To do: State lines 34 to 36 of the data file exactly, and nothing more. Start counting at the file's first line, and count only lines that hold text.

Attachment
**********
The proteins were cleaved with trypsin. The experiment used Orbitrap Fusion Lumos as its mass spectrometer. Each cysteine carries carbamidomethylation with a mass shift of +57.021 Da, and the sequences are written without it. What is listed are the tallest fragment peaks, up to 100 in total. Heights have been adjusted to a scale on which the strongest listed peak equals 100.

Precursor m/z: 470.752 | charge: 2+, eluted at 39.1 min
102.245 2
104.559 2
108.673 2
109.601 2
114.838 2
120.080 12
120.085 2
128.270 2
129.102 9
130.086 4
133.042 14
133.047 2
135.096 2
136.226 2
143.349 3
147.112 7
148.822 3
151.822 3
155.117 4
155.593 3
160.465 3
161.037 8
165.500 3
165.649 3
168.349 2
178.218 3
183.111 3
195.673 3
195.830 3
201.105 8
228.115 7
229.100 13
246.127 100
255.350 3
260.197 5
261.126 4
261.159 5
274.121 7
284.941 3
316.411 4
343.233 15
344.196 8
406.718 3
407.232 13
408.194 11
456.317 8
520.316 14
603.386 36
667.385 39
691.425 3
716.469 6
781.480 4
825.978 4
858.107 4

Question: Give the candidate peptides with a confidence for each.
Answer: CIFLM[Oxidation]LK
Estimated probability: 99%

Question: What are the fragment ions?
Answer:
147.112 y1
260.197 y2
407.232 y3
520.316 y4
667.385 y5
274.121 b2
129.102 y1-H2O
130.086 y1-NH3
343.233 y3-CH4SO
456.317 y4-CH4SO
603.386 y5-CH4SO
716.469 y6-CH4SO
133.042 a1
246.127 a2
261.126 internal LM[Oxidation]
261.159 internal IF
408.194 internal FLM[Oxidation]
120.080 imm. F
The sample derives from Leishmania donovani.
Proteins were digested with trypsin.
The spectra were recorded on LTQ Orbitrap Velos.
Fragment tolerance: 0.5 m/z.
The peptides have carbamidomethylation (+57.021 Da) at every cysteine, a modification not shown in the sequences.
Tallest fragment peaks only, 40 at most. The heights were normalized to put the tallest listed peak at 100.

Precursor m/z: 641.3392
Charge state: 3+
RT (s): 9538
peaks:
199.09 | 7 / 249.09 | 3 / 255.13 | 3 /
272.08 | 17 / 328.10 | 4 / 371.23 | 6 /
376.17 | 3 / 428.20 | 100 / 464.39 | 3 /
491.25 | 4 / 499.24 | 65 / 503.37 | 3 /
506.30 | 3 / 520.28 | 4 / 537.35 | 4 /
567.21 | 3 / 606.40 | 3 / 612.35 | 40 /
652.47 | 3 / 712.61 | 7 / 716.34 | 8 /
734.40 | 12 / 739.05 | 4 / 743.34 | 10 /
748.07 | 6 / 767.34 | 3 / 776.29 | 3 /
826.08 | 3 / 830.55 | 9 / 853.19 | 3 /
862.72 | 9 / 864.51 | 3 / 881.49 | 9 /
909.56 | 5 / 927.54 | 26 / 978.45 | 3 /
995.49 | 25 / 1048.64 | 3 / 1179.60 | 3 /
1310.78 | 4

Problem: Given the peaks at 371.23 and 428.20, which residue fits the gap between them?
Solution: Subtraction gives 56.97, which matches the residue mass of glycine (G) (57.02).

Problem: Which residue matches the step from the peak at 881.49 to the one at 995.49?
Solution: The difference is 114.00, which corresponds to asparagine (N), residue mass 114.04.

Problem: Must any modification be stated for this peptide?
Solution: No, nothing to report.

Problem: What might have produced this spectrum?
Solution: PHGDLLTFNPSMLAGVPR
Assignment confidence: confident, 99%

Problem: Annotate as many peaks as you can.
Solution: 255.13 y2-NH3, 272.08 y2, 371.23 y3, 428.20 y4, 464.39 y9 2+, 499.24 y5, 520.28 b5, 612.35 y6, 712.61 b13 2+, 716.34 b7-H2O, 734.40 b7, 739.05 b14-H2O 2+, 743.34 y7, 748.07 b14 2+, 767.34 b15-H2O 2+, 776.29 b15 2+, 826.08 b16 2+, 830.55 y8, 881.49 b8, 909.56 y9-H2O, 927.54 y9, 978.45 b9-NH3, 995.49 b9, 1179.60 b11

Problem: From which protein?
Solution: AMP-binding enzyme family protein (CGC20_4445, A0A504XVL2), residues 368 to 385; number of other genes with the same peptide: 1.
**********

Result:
229.100 13
246.127 100
255.350 3